To move forward, we must remember the past

December 15, 2017


Photo of 3 Dakota men at Minnehaha Falls in 1857This is the ninth and last in a series of columns about the history of the Minnehaha Creek watershed.

As this is my last column commemorating the 50th anniversary of the Minnehaha Creek Watershed District (MCWD), I’d like to go all the way back to the beginning to discuss the first inhabitants of this area: the Dakota. Many of the names of our communities and our waters come from the Dakota language. Wayzata is a derivation of the Dakota word “waziyata,” meaning “at the pines, the north, or north shore,” and the Dakota translation of our namesake Minnehaha is “waterfall” or “curling, rapid water.” These names and many more throughout the region are lasting tributes to the Dakota who lived throughout what is now the MCWD around Lake Minnetonka, the Chain of Lakes in Minneapolis, and along Minnehaha Creek. They tended to move seasonally, allowing the land to rest and rebound. Water was an important resource for the Dakota for travel, food, and gathering together. Lake Minnetonka held special significance, as it was considered a sacred place and served as a burial ground. About 50 burial mounds still remain around the lake today, protected by law.

The Dakota in the area around Lake Minnetonka interacted with fur traders, but did not tell them about the lake due to its spiritual importance. However, in 1822, Joseph Renshaw Brown and William Joseph Snelling traveled up Minnehaha Creek by canoe from Fort Snelling and eventually entered Lake Minnetonka. Despite the record of their trip, Lake Minnetonka was kept relatively secret until the early 1850s when European settlement spread across the watershed with the Treaties of Traverse des Sioux and Mendota in 1851.

Elsewhere in what is now the MCWD, settlers noted Chief Cloud Man’s camp on Bde Maka Ska (Lake Calhoun) as early as 1829. Frequent contact began in 1834 when a European mission was established near the camp. However, few settlers traveled up Minnehaha Creek until the signing of the treaties in 1851. Once the treaties were signed, white settlement began in earnest along Minnehaha Creek and Lake Minnetonka, and the Dakota were pushed to a small reservation along the Minnesota River.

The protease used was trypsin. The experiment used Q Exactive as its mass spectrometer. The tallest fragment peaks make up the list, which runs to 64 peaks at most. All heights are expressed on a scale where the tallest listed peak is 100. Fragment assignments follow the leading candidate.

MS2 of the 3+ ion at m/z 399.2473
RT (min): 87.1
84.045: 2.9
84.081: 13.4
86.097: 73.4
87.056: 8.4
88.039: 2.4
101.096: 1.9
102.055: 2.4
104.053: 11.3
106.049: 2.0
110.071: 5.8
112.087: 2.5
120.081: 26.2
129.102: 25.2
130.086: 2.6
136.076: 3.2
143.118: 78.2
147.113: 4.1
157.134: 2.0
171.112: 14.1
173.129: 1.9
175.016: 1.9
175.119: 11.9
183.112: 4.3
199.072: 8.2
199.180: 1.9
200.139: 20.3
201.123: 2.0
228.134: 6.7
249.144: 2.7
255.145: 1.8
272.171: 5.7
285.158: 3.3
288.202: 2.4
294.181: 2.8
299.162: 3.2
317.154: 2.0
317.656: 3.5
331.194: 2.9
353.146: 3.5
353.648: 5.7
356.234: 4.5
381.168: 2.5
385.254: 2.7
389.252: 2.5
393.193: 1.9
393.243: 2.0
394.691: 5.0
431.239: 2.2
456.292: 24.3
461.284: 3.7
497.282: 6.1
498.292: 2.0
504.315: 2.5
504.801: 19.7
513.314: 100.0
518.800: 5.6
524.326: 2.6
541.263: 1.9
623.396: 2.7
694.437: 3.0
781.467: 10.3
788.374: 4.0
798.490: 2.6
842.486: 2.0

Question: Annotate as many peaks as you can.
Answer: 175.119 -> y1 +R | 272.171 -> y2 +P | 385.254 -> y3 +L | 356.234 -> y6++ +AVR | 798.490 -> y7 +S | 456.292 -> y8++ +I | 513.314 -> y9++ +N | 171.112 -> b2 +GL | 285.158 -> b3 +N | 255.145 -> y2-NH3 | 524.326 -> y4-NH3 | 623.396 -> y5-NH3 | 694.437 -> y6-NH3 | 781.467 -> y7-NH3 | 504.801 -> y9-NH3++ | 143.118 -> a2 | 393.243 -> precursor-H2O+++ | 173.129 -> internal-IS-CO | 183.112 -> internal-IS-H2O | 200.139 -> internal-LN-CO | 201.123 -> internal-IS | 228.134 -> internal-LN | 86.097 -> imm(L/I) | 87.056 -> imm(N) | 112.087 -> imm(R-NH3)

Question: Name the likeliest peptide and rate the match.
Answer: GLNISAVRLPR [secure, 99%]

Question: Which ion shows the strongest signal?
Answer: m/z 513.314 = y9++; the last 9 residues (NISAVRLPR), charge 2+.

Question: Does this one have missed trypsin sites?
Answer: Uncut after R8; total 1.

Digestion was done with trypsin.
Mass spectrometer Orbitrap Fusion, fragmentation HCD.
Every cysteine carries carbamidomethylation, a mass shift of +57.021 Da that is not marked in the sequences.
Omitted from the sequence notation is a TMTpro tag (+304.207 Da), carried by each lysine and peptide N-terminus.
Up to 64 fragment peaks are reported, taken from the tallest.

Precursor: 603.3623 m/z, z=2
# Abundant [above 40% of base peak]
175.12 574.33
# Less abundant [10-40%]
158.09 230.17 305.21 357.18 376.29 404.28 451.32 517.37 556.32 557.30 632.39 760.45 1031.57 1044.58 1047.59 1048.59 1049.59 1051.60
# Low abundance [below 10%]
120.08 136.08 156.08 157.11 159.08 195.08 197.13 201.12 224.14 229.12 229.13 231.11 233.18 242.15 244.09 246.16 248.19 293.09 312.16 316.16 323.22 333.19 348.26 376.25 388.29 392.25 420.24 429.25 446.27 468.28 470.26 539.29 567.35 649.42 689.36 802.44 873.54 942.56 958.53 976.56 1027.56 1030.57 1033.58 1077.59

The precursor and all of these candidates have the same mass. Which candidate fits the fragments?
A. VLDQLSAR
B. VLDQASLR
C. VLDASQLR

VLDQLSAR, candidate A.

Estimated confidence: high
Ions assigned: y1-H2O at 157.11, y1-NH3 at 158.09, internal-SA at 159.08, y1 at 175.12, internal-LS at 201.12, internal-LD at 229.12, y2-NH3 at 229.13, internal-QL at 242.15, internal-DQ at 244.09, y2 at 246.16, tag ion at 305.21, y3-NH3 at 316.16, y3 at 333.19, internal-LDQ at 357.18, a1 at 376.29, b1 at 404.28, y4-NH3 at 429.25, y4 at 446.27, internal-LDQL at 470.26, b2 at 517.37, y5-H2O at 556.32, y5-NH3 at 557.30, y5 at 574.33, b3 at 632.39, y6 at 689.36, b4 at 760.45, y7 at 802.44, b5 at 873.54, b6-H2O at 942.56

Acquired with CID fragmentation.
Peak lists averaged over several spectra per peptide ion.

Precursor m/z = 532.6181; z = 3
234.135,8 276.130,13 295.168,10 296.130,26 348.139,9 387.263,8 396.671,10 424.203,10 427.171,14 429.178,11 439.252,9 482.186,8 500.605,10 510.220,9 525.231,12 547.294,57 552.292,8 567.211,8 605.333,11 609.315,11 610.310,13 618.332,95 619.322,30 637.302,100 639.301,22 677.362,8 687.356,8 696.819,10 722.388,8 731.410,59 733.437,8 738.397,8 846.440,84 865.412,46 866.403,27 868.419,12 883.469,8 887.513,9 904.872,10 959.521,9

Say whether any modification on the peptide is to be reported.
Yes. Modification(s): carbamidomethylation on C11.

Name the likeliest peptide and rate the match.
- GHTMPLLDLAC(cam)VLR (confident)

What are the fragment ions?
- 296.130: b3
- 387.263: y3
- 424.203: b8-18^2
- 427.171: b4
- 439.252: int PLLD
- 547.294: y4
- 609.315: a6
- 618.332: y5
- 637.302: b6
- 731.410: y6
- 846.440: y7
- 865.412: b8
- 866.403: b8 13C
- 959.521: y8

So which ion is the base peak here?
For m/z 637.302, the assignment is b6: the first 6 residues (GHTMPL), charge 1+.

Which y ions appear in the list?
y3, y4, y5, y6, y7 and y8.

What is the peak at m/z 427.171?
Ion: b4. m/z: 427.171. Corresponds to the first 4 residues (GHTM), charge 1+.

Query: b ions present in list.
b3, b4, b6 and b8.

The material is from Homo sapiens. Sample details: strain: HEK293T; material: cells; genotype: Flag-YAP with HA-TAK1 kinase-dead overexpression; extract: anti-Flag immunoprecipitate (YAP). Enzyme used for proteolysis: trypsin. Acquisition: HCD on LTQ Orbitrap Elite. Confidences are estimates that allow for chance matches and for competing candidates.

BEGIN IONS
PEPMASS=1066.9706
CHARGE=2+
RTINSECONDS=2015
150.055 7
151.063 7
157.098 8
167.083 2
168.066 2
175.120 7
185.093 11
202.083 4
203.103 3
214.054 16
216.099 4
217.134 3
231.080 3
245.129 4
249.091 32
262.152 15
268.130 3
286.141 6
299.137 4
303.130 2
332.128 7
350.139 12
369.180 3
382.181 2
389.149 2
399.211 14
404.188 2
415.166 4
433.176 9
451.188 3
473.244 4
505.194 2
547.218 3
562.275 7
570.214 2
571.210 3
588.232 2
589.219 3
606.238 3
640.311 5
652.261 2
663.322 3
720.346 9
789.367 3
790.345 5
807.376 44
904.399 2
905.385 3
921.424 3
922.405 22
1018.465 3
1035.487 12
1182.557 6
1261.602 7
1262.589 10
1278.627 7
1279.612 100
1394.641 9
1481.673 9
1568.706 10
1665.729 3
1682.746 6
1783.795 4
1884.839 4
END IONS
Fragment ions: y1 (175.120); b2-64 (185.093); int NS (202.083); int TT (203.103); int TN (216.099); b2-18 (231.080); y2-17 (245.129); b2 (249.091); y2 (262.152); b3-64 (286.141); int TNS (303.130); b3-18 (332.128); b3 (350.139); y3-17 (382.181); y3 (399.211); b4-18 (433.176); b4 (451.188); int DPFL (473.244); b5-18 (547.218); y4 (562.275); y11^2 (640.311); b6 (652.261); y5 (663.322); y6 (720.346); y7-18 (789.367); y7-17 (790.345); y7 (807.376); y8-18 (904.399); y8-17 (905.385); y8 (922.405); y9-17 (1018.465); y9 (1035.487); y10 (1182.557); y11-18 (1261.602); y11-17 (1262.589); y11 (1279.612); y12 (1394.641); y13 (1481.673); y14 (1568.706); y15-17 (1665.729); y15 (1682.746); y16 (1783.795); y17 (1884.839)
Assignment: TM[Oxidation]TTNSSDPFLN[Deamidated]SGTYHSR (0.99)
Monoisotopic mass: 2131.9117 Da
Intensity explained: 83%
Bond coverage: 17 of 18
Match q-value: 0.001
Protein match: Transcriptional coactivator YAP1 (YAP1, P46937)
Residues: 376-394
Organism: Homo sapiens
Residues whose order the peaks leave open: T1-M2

The U.S. government’s failure to honor the signed treaties eventually led to the U.S.-Dakota War of 1862, which lasted for six weeks. When the war ended, 38 Dakota men were executed (in the largest U.S. mass execution in history) and non-combatant Dakota (mostly women, children, and older men) were held in an internment camp near Fort Snelling for the winter. In the spring of 1863, the U.S. government declared all previous treaties null and void and expelled all Dakota people from their ancestral homes in Minnesota. However, starting in the 1880s and onward, Dakota people slowly started to return to Minnesota.  

Efforts to honor Minnesota’s American Indian populations are gaining steam in the state and certainly here in the MCWD. Many of you may be familiar with the recent renaming of Lake Calhoun to Bde Maka Ska, the Dakota name for the lake (meaning “white banks lake”). The effort not only attempts to recognize the importance of the landmark to Dakota history, but also acknowledges John C. Calhoun’s legacy – he was a fierce supporter of slavery and helped craft the national Indian Removal Act, which was signed into law in 1830.

Another example is the recent renaming of Alexander Ramsey Middle School in Minneapolis to Justice Page Middle School. This name change was a student-led effort and was initiated because students did not want to promote Ramsey’s legacy, a Minnesota territorial governor who negotiated treaties with the Dakota (which the U.S. then failed to uphold). Ramsey also called for the Dakota to be removed from the state after the U.S.-Dakota war in 1862.

Coldwater Spring in Minneapolis, considered a sacred site by the Dakota, and also an early European settlement in the state, was added to the Mississippi River and Recreation area in 2010 with the goal of restoring the landscape to an oak savanna/prairie complex.

There are also special events that aim to reconnect American Indians to their history in the area and to re-establish the sacredness of water. For example, each summer the Mde Maka Ska Canoe Nations Gathering takes place at Bde Maka Ska (Lake Calhoun), and MCWD has been a participant in the event. It’s an opportunity for American Indians to reconnect with their heritage and celebrate and honor the special role of water in their culture.

I applaud these efforts to honor Dakota history in the watershed and reconnect individuals to their cultural heritage. As we end this year of reflection for the organization’s first 50 years, it’s important to remember the history and the significance of this watershed. As we move into 2018 and beyond, we are committed to protecting these important natural resources for generations to come.

Learn more about MCWD’s first 50 years.